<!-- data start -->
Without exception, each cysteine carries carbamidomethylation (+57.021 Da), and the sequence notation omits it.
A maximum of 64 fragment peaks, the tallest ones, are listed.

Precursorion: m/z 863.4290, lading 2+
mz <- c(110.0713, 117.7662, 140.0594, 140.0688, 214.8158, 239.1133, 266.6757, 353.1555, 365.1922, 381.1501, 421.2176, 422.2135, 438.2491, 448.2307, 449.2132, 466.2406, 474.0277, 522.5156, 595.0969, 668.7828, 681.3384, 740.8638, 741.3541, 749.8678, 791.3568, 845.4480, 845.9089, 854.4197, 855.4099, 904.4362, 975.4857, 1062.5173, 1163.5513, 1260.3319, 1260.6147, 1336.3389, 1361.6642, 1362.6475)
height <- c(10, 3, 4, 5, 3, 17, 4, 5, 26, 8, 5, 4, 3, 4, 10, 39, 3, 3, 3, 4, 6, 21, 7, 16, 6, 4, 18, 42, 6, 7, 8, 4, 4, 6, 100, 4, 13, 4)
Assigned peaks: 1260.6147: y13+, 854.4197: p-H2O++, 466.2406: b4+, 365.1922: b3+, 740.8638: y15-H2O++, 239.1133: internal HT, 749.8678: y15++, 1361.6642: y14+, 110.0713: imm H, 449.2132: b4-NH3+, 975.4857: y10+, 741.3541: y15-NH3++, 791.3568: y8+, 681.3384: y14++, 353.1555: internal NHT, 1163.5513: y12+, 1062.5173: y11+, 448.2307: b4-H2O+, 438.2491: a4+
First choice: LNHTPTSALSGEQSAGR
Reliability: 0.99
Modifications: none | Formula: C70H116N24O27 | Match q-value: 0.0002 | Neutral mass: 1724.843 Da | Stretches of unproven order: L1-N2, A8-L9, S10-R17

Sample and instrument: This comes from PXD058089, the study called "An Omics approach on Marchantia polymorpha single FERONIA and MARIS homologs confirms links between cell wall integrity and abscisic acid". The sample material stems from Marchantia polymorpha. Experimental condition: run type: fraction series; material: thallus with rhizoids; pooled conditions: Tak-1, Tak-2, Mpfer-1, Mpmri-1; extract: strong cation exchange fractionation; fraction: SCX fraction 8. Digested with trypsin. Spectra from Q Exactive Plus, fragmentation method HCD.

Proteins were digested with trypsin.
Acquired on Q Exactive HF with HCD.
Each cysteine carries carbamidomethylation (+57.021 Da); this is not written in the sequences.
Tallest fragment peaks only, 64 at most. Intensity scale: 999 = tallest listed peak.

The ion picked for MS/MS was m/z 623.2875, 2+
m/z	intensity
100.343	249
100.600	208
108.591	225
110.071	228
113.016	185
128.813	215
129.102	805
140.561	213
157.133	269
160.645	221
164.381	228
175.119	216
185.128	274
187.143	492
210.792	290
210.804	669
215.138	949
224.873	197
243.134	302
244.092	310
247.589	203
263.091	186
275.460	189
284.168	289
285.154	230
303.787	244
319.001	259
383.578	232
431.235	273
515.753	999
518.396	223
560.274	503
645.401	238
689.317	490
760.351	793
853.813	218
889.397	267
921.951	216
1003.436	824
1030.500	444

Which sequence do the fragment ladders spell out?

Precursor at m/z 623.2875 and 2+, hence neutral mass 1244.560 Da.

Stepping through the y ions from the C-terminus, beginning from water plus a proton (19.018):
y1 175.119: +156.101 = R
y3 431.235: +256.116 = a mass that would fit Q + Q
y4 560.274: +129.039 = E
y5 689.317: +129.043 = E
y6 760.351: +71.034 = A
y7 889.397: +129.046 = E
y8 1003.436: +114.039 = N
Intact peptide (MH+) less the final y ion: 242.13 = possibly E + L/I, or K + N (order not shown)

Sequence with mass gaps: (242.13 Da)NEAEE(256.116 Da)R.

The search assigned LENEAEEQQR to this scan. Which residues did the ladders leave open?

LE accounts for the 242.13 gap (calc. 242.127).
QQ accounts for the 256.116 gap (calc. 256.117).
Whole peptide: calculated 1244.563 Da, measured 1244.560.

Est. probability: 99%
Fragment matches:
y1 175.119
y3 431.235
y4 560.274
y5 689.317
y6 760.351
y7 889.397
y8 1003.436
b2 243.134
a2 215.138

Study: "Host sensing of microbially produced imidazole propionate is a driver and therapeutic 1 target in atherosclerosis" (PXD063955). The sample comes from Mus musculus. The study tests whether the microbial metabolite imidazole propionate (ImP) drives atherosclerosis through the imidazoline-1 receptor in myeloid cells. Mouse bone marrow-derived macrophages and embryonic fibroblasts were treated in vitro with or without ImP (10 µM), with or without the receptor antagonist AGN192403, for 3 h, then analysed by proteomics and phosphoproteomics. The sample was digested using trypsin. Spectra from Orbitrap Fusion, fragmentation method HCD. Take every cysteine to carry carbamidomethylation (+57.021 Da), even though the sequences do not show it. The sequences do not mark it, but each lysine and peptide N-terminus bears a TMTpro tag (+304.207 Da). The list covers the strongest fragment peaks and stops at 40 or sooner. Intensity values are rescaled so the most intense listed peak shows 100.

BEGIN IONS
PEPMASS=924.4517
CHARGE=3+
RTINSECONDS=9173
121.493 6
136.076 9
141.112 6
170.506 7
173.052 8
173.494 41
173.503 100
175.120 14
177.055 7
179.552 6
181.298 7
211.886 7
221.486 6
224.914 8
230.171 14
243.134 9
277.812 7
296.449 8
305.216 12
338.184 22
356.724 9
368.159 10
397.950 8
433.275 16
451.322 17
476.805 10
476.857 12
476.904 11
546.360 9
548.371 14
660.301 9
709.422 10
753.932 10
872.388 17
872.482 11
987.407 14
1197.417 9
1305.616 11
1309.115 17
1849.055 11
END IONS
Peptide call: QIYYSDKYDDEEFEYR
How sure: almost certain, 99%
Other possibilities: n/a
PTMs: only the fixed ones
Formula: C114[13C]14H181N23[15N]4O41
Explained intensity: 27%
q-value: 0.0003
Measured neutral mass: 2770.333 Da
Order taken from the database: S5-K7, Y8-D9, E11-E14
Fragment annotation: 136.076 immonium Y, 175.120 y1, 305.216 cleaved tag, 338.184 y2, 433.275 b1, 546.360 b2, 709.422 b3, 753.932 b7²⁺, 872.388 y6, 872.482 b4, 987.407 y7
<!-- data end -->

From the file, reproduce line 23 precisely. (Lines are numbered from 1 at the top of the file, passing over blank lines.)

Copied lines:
129.102	805